Oh my Lord and my God!  How great is your goodness!  How infinite your mercy!...Who Lord, if not your burning charity, would suffer so much contempt? many indignities? many profanities?  Oh my Redeemer, by whom are you so offended? Ah!!!!!  Your sons, my God, the Holy Church’s preferred children!  The Priests of the Lord have trampled the most sacred laws, putting our Holy Mother the Church under their feet!!!  Because of this, there is no faith!  There is no charity on earth!...Oh my Jesus!  Send a ray of your divine light and illuminate the earth.  My Lord, especially enlighten all of the Church’s Prelates; my Lord, break this veil of mundane vanity, and make them see with impartial eyes the duties of their position according to Your Most Holy Law.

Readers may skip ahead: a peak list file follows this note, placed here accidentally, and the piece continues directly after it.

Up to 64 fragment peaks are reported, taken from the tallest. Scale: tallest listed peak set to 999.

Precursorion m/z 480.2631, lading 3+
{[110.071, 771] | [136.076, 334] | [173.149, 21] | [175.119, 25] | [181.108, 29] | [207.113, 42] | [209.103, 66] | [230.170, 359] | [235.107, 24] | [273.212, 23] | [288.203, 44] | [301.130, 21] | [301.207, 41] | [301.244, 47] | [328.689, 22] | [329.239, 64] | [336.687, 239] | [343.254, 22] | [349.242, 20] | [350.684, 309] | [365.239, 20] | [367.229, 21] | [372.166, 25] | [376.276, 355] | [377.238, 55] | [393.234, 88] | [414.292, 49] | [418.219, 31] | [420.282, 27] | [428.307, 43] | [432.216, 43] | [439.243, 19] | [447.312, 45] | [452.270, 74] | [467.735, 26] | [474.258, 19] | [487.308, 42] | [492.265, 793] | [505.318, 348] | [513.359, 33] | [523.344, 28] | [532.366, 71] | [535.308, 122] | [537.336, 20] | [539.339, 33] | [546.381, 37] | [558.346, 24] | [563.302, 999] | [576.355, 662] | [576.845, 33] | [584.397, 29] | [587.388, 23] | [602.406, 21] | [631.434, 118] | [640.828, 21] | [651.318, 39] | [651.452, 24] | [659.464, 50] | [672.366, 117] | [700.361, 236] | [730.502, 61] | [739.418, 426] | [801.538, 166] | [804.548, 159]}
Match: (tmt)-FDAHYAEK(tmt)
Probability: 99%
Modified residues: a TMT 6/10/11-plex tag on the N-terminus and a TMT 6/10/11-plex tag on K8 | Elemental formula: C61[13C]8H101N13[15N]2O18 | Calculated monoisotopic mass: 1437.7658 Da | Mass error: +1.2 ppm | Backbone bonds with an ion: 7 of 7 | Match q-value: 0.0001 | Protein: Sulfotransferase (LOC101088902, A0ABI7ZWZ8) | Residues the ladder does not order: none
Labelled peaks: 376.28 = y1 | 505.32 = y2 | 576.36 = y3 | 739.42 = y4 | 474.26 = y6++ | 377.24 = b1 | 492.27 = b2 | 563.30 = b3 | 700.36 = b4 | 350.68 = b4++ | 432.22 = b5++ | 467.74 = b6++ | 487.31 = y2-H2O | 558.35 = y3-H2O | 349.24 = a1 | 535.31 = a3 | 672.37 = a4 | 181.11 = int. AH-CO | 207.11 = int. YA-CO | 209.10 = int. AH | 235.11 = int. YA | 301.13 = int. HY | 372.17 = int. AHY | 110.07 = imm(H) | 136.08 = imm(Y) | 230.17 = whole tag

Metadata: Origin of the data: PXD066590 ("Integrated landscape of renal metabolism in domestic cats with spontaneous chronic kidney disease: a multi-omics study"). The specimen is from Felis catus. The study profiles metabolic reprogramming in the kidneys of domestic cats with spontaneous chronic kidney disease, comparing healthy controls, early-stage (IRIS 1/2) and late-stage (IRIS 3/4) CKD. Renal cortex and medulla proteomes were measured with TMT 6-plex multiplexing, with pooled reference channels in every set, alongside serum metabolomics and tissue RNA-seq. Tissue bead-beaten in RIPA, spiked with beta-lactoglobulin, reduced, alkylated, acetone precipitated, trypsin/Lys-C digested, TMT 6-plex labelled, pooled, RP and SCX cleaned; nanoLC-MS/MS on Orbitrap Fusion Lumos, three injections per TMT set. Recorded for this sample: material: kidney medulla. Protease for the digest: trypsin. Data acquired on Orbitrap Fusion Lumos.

During the holy visit, the Bishop should distribute the bread of the Divine Word; do not avoid confessing, engrave in the hearts of all the Lord’s Holy Law; teach through words and deeds the fulfillment of the Divine Commandments. Venerable Maria Antonia Paris, Foundress of the Claretian Missionary Sisters, Plan for the Renewal of the Church 32-33.  
Foundation of a Good Governance